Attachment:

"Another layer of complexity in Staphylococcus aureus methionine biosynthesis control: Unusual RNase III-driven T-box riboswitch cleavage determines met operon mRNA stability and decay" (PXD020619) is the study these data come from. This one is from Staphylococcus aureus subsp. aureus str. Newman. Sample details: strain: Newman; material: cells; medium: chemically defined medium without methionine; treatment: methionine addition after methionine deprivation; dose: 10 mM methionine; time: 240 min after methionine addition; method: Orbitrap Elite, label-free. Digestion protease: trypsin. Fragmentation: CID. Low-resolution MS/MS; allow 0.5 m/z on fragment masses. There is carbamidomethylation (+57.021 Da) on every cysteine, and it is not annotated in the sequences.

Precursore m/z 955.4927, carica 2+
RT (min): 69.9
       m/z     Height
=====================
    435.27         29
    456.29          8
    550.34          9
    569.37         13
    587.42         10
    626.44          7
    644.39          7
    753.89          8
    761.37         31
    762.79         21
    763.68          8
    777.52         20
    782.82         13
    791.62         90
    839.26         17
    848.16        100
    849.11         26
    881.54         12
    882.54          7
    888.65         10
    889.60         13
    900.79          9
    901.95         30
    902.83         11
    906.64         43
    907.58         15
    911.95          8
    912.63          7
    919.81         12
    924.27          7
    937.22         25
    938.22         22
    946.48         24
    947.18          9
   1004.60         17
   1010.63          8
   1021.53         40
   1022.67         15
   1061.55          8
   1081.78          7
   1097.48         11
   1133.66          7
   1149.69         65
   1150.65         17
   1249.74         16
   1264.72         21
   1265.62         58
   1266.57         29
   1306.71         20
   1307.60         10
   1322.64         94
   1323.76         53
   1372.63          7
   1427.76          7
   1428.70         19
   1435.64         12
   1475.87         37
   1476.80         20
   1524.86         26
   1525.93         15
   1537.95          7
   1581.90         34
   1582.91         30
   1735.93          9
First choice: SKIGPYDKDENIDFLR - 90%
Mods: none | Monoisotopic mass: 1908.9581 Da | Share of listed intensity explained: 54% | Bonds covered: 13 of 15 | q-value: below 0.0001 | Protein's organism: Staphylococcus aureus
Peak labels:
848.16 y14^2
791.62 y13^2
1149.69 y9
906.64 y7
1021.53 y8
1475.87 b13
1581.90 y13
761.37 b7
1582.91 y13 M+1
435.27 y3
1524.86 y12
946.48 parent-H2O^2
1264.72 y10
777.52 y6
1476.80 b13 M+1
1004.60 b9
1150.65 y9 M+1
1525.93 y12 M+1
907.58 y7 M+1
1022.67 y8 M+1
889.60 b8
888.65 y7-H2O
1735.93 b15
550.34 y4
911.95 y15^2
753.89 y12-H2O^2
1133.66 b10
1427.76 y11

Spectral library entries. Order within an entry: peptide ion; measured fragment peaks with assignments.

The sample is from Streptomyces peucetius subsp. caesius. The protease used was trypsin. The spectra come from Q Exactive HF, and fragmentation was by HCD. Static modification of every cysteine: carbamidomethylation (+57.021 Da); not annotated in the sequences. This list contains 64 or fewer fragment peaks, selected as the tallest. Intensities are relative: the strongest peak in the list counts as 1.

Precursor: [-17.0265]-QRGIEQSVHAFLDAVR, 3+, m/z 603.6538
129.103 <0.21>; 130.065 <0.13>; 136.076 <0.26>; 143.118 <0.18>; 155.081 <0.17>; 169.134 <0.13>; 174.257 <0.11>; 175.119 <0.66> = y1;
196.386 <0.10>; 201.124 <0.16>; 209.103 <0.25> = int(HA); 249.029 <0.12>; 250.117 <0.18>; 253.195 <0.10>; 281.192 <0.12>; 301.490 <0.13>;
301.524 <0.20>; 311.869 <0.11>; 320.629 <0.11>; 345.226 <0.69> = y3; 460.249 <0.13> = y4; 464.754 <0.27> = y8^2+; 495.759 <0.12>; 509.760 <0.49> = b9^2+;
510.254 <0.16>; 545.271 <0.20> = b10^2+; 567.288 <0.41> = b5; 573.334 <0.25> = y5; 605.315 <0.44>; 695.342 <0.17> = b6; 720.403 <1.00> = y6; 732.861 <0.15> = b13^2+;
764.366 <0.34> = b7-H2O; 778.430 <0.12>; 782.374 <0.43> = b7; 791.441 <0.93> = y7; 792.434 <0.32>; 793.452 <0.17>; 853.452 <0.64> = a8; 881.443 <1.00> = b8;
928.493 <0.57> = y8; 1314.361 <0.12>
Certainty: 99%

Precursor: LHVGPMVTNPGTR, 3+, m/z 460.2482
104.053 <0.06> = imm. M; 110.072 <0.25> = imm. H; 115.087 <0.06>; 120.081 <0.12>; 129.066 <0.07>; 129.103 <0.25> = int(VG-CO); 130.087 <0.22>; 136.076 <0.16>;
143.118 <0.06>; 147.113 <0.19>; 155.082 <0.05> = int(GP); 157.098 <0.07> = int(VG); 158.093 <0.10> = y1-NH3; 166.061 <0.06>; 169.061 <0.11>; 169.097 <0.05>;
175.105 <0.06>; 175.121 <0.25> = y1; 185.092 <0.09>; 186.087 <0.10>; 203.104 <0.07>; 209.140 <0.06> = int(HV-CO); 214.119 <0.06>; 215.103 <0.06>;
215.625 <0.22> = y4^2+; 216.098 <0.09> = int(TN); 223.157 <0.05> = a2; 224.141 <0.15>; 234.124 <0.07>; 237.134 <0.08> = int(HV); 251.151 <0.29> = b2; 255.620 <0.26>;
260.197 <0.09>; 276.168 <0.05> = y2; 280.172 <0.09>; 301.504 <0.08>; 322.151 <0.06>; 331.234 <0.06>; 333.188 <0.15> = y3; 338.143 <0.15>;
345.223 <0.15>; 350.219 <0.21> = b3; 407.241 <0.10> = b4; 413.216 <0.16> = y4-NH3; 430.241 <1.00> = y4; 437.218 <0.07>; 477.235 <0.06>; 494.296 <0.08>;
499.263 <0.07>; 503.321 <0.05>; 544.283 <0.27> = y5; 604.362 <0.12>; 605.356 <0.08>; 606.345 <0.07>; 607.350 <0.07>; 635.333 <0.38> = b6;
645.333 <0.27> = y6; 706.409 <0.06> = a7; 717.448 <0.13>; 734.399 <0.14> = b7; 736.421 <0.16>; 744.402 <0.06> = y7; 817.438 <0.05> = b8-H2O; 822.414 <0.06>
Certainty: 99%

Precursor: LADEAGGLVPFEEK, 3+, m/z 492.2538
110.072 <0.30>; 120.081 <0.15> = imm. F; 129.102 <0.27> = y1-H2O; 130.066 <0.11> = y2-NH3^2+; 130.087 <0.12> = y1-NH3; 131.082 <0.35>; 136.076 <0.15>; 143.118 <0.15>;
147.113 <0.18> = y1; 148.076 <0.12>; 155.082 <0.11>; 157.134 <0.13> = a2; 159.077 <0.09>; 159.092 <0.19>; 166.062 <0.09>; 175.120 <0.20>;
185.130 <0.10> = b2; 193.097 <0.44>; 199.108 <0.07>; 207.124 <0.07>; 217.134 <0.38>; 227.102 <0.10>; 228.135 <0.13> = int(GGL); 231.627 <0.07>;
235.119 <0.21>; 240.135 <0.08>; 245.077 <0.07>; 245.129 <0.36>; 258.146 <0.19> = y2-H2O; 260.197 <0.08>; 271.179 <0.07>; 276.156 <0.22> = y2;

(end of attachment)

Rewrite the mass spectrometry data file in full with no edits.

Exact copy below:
"Another layer of complexity in Staphylococcus aureus methionine biosynthesis control: Unusual RNase III-driven T-box riboswitch cleavage determines met operon mRNA stability and decay" (PXD020619) is the study these data come from. This one is from Staphylococcus aureus subsp. aureus str. Newman. Sample details: strain: Newman; material: cells; medium: chemically defined medium without methionine; treatment: methionine addition after methionine deprivation; dose: 10 mM methionine; time: 240 min after methionine addition; method: Orbitrap Elite, label-free. Digestion protease: trypsin. Fragmentation: CID. Low-resolution MS/MS; allow 0.5 m/z on fragment masses. There is carbamidomethylation (+57.021 Da) on every cysteine, and it is not annotated in the sequences.

Precursore m/z 955.4927, carica 2+
RT (min): 69.9
       m/z     Height
=====================
    435.27         29
    456.29          8
    550.34          9
    569.37         13
    587.42         10
    626.44          7
    644.39          7
    753.89          8
    761.37         31
    762.79         21
    763.68          8
    777.52         20
    782.82         13
    791.62         90
    839.26         17
    848.16        100
    849.11         26
    881.54         12
    882.54          7
    888.65         10
    889.60         13
    900.79          9
    901.95         30
    902.83         11
    906.64         43
    907.58         15
    911.95          8
    912.63          7
    919.81         12
    924.27          7
    937.22         25
    938.22         22
    946.48         24
    947.18          9
   1004.60         17
   1010.63          8
   1021.53         40
   1022.67         15
   1061.55          8
   1081.78          7
   1097.48         11
   1133.66          7
   1149.69         65
   1150.65         17
   1249.74         16
   1264.72         21
   1265.62         58
   1266.57         29
   1306.71         20
   1307.60         10
   1322.64         94
   1323.76         53
   1372.63          7
   1427.76          7
   1428.70         19
   1435.64         12
   1475.87         37
   1476.80         20
   1524.86         26
   1525.93         15
   1537.95          7
   1581.90         34
   1582.91         30
   1735.93          9
First choice: SKIGPYDKDENIDFLR - 90%
Mods: none | Monoisotopic mass: 1908.9581 Da | Share of listed intensity explained: 54% | Bonds covered: 13 of 15 | q-value: below 0.0001 | Protein's organism: Staphylococcus aureus
Peak labels:
848.16 y14^2
791.62 y13^2
1149.69 y9
906.64 y7
1021.53 y8
1475.87 b13
1581.90 y13
761.37 b7
1582.91 y13 M+1
435.27 y3
1524.86 y12
946.48 parent-H2O^2
1264.72 y10
777.52 y6
1476.80 b13 M+1
1004.60 b9
1150.65 y9 M+1
1525.93 y12 M+1
907.58 y7 M+1
1022.67 y8 M+1
889.60 b8
888.65 y7-H2O
1735.93 b15
550.34 y4
911.95 y15^2
753.89 y12-H2O^2
1133.66 b10
1427.76 y11

Spectral library entries. Order within an entry: peptide ion; measured fragment peaks with assignments.

The sample is from Streptomyces peucetius subsp. caesius. The protease used was trypsin. The spectra come from Q Exactive HF, and fragmentation was by HCD. Static modification of every cysteine: carbamidomethylation (+57.021 Da); not annotated in the sequences. This list contains 64 or fewer fragment peaks, selected as the tallest. Intensities are relative: the strongest peak in the list counts as 1.

Precursor: [-17.0265]-QRGIEQSVHAFLDAVR, 3+, m/z 603.6538
129.103 <0.21>; 130.065 <0.13>; 136.076 <0.26>; 143.118 <0.18>; 155.081 <0.17>; 169.134 <0.13>; 174.257 <0.11>; 175.119 <0.66> = y1;
196.386 <0.10>; 201.124 <0.16>; 209.103 <0.25> = int(HA); 249.029 <0.12>; 250.117 <0.18>; 253.195 <0.10>; 281.192 <0.12>; 301.490 <0.13>;
301.524 <0.20>; 311.869 <0.11>; 320.629 <0.11>; 345.226 <0.69> = y3; 460.249 <0.13> = y4; 464.754 <0.27> = y8^2+; 495.759 <0.12>; 509.760 <0.49> = b9^2+;
510.254 <0.16>; 545.271 <0.20> = b10^2+; 567.288 <0.41> = b5; 573.334 <0.25> = y5; 605.315 <0.44>; 695.342 <0.17> = b6; 720.403 <1.00> = y6; 732.861 <0.15> = b13^2+;
764.366 <0.34> = b7-H2O; 778.430 <0.12>; 782.374 <0.43> = b7; 791.441 <0.93> = y7; 792.434 <0.32>; 793.452 <0.17>; 853.452 <0.64> = a8; 881.443 <1.00> = b8;
928.493 <0.57> = y8; 1314.361 <0.12>
Certainty: 99%

Precursor: LHVGPMVTNPGTR, 3+, m/z 460.2482
104.053 <0.06> = imm. M; 110.072 <0.25> = imm. H; 115.087 <0.06>; 120.081 <0.12>; 129.066 <0.07>; 129.103 <0.25> = int(VG-CO); 130.087 <0.22>; 136.076 <0.16>;
143.118 <0.06>; 147.113 <0.19>; 155.082 <0.05> = int(GP); 157.098 <0.07> = int(VG); 158.093 <0.10> = y1-NH3; 166.061 <0.06>; 169.061 <0.11>; 169.097 <0.05>;
175.105 <0.06>; 175.121 <0.25> = y1; 185.092 <0.09>; 186.087 <0.10>; 203.104 <0.07>; 209.140 <0.06> = int(HV-CO); 214.119 <0.06>; 215.103 <0.06>;
215.625 <0.22> = y4^2+; 216.098 <0.09> = int(TN); 223.157 <0.05> = a2; 224.141 <0.15>; 234.124 <0.07>; 237.134 <0.08> = int(HV); 251.151 <0.29> = b2; 255.620 <0.26>;
260.197 <0.09>; 276.168 <0.05> = y2; 280.172 <0.09>; 301.504 <0.08>; 322.151 <0.06>; 331.234 <0.06>; 333.188 <0.15> = y3; 338.143 <0.15>;
345.223 <0.15>; 350.219 <0.21> = b3; 407.241 <0.10> = b4; 413.216 <0.16> = y4-NH3; 430.241 <1.00> = y4; 437.218 <0.07>; 477.235 <0.06>; 494.296 <0.08>;
499.263 <0.07>; 503.321 <0.05>; 544.283 <0.27> = y5; 604.362 <0.12>; 605.356 <0.08>; 606.345 <0.07>; 607.350 <0.07>; 635.333 <0.38> = b6;
645.333 <0.27> = y6; 706.409 <0.06> = a7; 717.448 <0.13>; 734.399 <0.14> = b7; 736.421 <0.16>; 744.402 <0.06> = y7; 817.438 <0.05> = b8-H2O; 822.414 <0.06>
Certainty: 99%

Precursor: LADEAGGLVPFEEK, 3+, m/z 492.2538
110.072 <0.30>; 120.081 <0.15> = imm. F; 129.102 <0.27> = y1-H2O; 130.066 <0.11> = y2-NH3^2+; 130.087 <0.12> = y1-NH3; 131.082 <0.35>; 136.076 <0.15>; 143.118 <0.15>;
147.113 <0.18> = y1; 148.076 <0.12>; 155.082 <0.11>; 157.134 <0.13> = a2; 159.077 <0.09>; 159.092 <0.19>; 166.062 <0.09>; 175.120 <0.20>;
185.130 <0.10> = b2; 193.097 <0.44>; 199.108 <0.07>; 207.124 <0.07>; 217.134 <0.38>; 227.102 <0.10>; 228.135 <0.13> = int(GGL); 231.627 <0.07>;
235.119 <0.21>; 240.135 <0.08>; 245.077 <0.07>; 245.129 <0.36>; 258.146 <0.19> = y2-H2O; 260.197 <0.08>; 271.179 <0.07>; 276.156 <0.22> = y2;